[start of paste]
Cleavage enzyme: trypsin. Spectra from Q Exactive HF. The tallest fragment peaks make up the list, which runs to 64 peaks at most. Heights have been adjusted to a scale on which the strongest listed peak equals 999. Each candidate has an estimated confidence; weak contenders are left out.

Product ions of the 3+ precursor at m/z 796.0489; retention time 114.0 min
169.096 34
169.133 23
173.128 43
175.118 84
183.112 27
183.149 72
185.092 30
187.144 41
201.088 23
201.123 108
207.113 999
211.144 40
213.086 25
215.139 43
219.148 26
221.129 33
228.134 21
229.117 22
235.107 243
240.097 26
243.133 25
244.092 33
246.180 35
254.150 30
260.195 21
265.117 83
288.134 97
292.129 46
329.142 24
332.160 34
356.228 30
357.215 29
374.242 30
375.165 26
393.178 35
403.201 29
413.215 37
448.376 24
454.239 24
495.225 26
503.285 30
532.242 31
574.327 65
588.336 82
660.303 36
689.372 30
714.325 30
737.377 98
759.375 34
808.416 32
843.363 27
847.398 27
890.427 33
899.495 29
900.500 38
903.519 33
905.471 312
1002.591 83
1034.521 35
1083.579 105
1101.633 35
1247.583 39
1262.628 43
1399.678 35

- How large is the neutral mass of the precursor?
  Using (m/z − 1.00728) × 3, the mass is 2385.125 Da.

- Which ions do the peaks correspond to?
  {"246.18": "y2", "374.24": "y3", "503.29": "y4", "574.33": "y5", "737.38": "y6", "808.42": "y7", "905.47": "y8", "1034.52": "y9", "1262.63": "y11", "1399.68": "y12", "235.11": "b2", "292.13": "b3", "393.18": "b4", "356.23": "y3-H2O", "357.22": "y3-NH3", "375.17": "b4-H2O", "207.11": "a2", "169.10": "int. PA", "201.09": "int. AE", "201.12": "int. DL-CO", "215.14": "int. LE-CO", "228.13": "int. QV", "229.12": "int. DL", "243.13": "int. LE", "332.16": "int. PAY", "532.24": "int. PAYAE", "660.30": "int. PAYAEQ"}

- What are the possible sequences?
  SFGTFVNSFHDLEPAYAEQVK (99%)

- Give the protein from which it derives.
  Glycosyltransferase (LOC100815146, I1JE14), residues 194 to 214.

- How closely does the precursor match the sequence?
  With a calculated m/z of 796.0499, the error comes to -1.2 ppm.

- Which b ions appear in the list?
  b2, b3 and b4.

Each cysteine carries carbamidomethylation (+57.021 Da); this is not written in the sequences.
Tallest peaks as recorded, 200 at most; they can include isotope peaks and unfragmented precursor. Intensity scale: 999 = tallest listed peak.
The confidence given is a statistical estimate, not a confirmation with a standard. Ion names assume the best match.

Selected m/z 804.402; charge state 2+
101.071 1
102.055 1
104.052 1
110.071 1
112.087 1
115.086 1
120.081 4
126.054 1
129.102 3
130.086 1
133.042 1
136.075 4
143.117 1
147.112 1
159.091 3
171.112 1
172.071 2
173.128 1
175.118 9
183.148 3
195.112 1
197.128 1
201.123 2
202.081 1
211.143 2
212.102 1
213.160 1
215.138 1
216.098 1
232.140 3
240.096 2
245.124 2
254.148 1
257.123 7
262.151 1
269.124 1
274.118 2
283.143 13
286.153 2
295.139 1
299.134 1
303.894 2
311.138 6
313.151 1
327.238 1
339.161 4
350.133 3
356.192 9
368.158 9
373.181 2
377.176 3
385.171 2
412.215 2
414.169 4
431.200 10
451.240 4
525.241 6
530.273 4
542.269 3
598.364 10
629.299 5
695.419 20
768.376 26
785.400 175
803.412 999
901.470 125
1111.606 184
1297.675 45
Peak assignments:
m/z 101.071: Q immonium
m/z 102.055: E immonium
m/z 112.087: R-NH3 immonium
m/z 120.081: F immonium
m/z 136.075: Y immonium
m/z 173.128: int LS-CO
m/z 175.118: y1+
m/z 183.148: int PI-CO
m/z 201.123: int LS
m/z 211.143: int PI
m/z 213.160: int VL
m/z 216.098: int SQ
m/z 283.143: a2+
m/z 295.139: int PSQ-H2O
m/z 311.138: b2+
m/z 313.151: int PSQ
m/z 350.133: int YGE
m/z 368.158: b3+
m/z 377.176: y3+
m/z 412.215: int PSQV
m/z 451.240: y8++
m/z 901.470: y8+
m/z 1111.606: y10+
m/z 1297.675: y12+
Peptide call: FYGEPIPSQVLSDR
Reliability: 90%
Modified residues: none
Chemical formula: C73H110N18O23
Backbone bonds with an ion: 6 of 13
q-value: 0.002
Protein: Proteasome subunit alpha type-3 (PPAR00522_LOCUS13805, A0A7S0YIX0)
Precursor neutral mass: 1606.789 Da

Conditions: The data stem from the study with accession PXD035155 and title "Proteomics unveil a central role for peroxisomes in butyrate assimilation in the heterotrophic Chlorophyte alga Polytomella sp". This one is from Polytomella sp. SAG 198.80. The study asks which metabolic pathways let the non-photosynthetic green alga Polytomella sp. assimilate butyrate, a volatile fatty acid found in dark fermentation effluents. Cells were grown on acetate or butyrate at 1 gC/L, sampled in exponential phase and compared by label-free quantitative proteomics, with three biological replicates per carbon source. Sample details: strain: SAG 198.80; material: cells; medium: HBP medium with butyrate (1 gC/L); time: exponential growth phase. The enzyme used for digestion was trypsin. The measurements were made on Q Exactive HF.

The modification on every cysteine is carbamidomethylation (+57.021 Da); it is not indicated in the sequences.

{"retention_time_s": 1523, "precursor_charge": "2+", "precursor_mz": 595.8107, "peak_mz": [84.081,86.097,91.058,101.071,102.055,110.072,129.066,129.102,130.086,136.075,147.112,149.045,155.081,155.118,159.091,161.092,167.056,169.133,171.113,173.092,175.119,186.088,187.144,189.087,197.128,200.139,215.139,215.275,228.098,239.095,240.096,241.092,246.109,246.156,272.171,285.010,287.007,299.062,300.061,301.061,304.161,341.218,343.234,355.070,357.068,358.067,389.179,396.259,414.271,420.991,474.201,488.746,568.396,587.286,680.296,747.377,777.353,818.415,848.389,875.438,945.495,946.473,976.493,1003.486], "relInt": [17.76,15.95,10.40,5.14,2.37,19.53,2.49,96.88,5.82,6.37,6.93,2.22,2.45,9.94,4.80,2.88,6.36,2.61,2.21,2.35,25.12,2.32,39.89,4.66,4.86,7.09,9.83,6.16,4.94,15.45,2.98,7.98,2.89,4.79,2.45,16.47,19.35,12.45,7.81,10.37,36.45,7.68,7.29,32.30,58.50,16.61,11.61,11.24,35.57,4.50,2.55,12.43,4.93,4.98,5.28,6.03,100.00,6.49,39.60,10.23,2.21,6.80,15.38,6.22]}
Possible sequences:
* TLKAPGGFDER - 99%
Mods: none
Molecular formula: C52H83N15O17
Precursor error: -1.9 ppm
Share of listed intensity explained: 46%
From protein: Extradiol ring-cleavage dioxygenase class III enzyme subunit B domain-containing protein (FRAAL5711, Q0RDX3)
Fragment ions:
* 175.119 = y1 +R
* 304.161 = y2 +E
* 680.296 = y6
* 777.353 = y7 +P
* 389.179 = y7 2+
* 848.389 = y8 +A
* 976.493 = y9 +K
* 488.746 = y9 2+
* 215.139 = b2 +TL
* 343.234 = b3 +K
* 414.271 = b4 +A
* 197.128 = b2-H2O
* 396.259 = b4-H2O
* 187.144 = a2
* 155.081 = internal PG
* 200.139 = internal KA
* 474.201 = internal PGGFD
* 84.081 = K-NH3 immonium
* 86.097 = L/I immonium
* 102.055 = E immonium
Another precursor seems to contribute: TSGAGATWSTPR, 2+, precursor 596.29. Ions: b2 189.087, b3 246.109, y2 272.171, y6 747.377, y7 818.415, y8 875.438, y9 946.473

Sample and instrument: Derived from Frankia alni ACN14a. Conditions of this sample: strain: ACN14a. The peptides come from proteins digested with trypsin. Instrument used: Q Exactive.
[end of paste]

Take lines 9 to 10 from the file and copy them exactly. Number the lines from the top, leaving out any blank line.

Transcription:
185.092 30
187.144 41